The top Democrats in the New York legislature called on Gov. Andrew Cuomo (D) to resign on Sunday after two more former aides accused him of improper behavior and as members of his administration stand accused of altering data to downplay the true toll of the coronavirus pandemic.
In separate statements Sunday, state Senate Majority Leader Andrea Stewart-Cousins (D) and Assembly Speaker Carl Heastie (D) said they had seen enough.
“Every day there is another account that is drawing away from the business of government. We have allegations about sexual harassment, a toxic work environment, the loss of credibility surrounding the Covid-19 nursing home data and questions about the construction of a major infrastructure project,” Stewart-Cousins said. “New York is still in the midst of this pandemic and is still facing the societal, health and economic impacts of it. We need to govern without daily distraction. For the good of the state Gov. Cuomo must resign.”
“We have many challenges to address, and I think it is time for the Governor to seriously consider whether he can effectively meet the needs of the people of New York,” Heastie said in his own statement.
State Sen. Michael Gianaris (D), the deputy majority leader, said on Twitter that he agreed with Stewart-Cousins that Cuomo should resign.
Thank you @AndreaSCousins. You continue to inspire.
I stand with you in calling for Governor Cuomo to resign so we can move our state forward. https://t.co/TkooMeaFlY
— Sen. Mike Gianaris (@SenGianaris) March 7, 2021
Stewart-Cousins, Heastie and Gianaris are the most prominent New York Democrats to call on Cuomo to quit after a month of mounting scandal but far from the first. Stewart-Cousins had said as recently as Friday that Cuomo’s career was in jeopardy if another woman joined the three who had already accused him of sexual harassment.
On Saturday, The Wall Street Journal reported that a former aide said Cuomo had asked if she had a boyfriend, touched her lower back and kissed her hand as she rose from a desk during the two years she worked for him from 2013 to 2015. The Washington Post reported a former press aide said Cuomo had embraced her after a work event in 2000, when Cuomo ran the U.S. Department of Housing and Urban Development.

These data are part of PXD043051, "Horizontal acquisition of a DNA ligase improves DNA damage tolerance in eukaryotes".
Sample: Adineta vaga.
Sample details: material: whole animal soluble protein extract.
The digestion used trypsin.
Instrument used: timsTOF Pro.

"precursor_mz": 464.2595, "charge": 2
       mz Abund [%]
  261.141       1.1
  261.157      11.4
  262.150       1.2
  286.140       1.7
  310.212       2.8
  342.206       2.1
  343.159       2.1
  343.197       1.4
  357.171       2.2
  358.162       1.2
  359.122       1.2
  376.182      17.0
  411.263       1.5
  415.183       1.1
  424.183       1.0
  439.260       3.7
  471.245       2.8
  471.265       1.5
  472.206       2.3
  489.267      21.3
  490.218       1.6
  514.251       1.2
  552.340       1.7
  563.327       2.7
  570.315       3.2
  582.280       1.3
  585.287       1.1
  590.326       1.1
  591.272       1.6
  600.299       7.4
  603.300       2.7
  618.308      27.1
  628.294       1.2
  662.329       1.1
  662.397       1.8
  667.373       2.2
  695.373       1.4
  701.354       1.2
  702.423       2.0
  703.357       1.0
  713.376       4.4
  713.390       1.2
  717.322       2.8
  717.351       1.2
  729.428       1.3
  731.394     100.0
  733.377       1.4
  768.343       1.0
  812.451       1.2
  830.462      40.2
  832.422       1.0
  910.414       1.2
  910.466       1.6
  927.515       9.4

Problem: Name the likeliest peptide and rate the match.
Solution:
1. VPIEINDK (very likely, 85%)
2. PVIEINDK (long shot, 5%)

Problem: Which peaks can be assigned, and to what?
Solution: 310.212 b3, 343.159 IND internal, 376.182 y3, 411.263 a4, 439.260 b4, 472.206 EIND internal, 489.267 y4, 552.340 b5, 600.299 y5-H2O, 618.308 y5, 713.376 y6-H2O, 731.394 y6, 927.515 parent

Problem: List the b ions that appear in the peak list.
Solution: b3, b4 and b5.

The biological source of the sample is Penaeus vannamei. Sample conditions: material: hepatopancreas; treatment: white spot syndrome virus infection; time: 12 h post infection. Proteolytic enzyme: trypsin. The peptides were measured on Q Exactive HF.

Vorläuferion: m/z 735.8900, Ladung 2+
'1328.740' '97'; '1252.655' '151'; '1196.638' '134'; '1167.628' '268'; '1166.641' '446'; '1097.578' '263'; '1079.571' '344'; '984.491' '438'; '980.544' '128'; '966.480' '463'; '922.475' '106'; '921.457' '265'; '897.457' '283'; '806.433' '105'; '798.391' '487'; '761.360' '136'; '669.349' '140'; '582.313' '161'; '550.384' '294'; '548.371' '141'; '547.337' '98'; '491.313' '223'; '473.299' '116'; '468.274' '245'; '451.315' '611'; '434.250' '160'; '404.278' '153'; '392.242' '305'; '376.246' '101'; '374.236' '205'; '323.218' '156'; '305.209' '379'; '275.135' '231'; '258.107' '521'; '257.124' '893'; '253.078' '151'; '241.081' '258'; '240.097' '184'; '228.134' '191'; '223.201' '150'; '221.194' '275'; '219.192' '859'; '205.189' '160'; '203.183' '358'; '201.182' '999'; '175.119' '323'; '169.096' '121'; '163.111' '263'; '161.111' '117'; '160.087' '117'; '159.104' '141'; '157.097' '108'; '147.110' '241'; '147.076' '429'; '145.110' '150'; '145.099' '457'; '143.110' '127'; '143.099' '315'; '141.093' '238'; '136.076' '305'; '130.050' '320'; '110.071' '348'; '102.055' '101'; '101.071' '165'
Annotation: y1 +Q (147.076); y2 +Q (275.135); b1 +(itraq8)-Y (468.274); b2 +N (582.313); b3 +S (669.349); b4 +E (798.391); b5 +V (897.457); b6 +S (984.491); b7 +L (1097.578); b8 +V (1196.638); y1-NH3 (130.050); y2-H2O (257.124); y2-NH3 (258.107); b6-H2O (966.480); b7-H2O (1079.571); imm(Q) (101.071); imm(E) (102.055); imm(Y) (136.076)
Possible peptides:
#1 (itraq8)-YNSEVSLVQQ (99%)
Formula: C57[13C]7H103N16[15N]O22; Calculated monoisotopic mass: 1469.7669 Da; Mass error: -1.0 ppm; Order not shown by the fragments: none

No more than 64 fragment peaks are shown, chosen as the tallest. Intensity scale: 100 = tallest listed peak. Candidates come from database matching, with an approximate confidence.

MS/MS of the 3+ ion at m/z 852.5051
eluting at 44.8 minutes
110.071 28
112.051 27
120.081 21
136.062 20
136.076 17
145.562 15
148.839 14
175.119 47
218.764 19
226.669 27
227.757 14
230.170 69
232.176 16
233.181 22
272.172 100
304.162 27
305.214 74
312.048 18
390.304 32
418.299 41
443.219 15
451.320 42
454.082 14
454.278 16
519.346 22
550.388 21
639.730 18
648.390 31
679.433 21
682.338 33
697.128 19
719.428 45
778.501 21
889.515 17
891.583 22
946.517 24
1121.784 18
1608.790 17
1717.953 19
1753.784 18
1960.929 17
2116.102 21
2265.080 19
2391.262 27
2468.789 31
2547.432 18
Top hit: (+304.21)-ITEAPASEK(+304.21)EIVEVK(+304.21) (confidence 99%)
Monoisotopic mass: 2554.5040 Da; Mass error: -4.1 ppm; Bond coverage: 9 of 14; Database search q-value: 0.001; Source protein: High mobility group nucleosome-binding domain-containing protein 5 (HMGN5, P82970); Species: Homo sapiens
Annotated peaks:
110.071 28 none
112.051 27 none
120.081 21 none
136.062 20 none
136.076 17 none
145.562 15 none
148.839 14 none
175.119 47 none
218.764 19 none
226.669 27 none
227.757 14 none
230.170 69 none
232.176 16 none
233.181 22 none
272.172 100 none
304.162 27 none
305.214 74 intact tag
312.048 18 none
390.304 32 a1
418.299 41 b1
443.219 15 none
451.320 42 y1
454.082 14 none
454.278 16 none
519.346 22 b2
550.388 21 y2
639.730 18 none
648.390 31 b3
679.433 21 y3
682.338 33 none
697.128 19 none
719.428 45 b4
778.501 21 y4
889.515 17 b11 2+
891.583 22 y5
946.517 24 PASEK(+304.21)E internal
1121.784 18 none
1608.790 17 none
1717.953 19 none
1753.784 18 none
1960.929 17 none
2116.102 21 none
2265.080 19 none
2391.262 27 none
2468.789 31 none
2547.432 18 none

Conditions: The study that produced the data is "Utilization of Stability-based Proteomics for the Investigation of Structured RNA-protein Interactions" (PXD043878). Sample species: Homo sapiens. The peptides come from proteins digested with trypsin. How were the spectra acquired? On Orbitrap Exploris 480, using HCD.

Briefing reporters on the state of New York’s battle against the coronavirus pandemic, Cuomo insisted he would not quit.
“I was elected by the people of the state. I wasn’t elected by politicians. I’m not going to resign because of allegations. The premise of resigning because of allegations is actually anti-democratic and we’ve always done the exact opposite. You know the system is based on due process and the credibility of the allegation,” Cuomo said. “This is not about me and accusations about me. The attorney general can handle that. This is about doing the people’s business, and this next six months I believe will determine the future trajectory for New York state.”
But in interviews over the last week with more than a dozen legislators, even those who did not think Cuomo should resign said the allegations were standing in the way of legislative business at a crucial moment for the state as budget negotiations loom.
“These scandals have caused a delay in our regular process. It is a distraction,” said Assemblywoman Alicia Hyndman (D). “We have a budget that needs to pass because the state is in trouble.”
Assemblywoman Crystal Peoples-Stokes (D), the majority leader, told The Hill in an interview Friday that the scandals had weakened Cuomo’s political position ahead of budget negotiations. Asked if she thought the legislature now had the upper hand, Peoples-Stokes said, “We do, and we should use it.”
Peoples-Stokes has not called on Cuomo to resign, though she said he should if an investigation overseen by Attorney General Letitia James (D) finds the allegations of improper behavior have merit.
Cuomo had been in mounting trouble with legislative Democrats even before the allegations of harassment and improper behavior. Last month, a senior Cuomo adviser acknowledged to the legislature that the administration had been covering up data about the number of nursing home residents who had died of the coronavirus for fear of inviting an investigation from the federal Department of Justice as Cuomo battled then-President Donald Trump.
Via The Hill